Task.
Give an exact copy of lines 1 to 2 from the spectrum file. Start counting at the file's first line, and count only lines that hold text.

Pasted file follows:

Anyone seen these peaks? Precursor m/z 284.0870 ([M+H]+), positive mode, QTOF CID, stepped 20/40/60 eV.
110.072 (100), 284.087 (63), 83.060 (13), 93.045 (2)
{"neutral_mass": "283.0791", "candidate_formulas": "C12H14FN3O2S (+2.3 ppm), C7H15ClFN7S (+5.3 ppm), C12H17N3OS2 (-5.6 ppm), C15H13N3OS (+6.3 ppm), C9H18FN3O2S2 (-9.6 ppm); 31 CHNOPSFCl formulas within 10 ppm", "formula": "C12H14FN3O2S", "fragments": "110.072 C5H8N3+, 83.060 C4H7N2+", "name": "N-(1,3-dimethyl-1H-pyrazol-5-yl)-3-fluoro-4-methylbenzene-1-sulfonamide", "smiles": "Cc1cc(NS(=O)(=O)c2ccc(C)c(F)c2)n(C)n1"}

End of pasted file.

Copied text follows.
Anyone seen these peaks? Precursor m/z 284.0870 ([M+H]+), positive mode, QTOF CID, stepped 20/40/60 eV.
110.072 (100), 284.087 (63), 83.060 (13), 93.045 (2)